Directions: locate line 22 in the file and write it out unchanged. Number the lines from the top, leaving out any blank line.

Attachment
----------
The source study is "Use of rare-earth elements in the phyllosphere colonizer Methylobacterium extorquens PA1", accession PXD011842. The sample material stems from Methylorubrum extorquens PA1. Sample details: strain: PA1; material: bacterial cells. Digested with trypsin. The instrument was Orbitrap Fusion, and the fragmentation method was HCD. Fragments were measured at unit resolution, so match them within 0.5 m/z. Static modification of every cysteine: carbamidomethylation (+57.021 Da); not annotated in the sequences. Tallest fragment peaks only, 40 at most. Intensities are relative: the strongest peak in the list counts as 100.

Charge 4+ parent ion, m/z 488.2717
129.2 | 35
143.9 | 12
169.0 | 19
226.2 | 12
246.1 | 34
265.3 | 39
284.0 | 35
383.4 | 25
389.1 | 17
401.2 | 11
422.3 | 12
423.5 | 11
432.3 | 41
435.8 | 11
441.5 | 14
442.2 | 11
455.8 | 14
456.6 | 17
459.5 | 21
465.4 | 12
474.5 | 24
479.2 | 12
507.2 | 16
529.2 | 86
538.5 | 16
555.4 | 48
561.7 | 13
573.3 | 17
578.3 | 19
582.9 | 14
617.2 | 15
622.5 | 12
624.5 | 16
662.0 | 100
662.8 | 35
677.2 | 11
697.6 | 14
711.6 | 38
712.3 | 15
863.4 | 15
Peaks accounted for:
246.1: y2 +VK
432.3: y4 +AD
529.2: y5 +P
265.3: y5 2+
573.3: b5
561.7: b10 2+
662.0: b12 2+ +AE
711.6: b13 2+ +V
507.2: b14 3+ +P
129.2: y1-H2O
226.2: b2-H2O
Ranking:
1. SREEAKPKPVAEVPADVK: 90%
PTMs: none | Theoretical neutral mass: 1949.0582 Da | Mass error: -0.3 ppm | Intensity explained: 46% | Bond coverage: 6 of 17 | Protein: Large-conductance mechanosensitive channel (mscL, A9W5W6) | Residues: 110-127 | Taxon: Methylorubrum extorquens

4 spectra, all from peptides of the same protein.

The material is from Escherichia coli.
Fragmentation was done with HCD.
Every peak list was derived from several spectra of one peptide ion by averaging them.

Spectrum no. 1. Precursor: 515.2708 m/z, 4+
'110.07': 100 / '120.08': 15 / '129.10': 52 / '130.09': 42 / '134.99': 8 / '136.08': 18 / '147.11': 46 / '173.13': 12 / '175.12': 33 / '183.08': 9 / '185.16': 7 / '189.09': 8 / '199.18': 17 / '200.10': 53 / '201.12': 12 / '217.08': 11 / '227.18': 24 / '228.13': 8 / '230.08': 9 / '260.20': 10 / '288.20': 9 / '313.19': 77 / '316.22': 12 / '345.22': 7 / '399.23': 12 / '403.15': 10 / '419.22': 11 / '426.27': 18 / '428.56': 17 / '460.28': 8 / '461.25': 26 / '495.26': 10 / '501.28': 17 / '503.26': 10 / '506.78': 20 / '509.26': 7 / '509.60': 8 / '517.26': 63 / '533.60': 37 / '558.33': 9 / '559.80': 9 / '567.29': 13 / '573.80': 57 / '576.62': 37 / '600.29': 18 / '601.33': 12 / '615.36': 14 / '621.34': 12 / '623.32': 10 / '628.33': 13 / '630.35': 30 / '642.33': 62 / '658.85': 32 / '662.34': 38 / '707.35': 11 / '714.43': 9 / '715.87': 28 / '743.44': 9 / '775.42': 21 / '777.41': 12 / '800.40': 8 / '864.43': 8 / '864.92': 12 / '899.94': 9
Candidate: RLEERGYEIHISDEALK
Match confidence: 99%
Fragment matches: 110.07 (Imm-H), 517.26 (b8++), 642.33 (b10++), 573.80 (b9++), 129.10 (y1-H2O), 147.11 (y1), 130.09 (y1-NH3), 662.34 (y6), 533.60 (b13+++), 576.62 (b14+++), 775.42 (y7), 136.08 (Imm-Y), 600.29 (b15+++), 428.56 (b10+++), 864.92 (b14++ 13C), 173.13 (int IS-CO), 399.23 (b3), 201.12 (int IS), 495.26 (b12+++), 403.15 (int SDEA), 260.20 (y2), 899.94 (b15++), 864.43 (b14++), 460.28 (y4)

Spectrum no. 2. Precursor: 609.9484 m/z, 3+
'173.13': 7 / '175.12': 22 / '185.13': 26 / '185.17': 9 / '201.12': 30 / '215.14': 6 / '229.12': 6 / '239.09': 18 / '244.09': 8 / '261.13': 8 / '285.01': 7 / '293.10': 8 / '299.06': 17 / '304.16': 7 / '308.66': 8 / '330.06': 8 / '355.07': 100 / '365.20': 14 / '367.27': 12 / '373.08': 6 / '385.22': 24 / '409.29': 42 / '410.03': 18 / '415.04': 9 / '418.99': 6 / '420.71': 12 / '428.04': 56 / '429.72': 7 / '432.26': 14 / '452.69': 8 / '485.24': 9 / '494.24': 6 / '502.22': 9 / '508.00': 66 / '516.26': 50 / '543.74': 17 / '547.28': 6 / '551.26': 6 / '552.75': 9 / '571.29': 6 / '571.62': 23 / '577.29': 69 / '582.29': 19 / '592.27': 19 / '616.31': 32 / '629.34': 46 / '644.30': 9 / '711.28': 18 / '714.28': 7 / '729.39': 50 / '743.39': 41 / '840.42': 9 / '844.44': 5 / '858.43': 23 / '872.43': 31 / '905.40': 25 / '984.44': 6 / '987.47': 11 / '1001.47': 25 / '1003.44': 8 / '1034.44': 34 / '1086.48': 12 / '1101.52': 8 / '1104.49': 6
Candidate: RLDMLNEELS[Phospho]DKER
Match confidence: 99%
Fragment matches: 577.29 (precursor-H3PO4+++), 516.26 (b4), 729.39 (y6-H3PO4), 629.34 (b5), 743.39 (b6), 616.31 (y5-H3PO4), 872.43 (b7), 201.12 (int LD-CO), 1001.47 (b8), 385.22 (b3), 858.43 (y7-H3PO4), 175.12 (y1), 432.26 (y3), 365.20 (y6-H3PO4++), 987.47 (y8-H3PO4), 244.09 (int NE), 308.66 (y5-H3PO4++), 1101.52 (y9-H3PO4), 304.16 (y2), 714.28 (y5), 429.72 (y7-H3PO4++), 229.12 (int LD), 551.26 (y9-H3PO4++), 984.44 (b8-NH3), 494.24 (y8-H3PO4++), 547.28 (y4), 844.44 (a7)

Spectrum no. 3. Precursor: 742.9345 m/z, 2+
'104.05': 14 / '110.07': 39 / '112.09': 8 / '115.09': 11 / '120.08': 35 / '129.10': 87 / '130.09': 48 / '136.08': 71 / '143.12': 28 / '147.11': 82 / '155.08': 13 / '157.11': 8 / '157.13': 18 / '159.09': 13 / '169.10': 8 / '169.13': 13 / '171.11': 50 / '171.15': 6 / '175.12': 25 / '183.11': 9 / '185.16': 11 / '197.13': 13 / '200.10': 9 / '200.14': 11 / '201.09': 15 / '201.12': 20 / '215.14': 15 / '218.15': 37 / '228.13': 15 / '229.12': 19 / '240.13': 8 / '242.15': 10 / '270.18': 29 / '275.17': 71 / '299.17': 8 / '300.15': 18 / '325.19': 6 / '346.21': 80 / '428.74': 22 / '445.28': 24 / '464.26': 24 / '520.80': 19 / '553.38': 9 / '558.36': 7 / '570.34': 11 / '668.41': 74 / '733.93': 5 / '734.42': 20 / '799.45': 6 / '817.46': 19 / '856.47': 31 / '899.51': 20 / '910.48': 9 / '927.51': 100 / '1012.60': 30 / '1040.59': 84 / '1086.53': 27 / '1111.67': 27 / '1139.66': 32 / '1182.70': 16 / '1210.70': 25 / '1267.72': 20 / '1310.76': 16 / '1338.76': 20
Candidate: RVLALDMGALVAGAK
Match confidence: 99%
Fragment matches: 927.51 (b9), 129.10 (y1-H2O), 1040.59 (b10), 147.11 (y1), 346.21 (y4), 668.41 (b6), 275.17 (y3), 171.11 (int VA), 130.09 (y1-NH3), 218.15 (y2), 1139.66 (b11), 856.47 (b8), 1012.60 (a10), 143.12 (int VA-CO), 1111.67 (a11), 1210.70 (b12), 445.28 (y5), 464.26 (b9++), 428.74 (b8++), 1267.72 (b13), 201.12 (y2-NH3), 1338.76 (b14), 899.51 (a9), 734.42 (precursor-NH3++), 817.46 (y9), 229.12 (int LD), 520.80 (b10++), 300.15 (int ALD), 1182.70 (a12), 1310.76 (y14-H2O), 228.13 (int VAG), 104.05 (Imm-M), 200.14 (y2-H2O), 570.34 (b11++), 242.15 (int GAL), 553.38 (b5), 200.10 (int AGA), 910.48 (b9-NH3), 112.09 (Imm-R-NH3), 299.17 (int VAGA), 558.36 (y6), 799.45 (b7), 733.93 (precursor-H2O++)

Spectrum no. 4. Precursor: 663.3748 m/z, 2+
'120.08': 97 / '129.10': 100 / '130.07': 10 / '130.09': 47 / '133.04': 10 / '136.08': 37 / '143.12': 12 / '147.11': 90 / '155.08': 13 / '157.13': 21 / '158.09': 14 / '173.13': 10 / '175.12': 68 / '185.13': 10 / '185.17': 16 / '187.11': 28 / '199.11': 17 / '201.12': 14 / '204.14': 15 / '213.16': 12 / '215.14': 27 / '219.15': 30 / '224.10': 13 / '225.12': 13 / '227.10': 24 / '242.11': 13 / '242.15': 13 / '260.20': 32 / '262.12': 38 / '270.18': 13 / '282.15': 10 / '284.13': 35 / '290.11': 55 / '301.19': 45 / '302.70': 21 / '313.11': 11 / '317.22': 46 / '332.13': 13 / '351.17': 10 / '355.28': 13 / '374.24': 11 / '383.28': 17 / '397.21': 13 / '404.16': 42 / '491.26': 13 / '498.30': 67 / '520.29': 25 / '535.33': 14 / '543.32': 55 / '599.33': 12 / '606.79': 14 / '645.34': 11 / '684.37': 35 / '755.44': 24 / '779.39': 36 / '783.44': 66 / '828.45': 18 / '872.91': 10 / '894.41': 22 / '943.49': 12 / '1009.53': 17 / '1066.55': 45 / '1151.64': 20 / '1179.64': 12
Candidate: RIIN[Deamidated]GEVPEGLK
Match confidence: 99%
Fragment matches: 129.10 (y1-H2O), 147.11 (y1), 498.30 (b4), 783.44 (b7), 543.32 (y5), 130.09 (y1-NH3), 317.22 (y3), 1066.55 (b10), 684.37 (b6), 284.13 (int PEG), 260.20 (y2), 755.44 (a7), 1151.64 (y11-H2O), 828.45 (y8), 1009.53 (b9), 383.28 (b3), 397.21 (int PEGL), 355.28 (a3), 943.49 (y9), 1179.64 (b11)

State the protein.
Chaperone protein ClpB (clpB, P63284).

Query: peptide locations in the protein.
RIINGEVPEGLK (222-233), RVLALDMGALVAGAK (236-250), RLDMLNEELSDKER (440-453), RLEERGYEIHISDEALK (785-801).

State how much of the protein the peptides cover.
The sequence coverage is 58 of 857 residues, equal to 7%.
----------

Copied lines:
465.4 | 12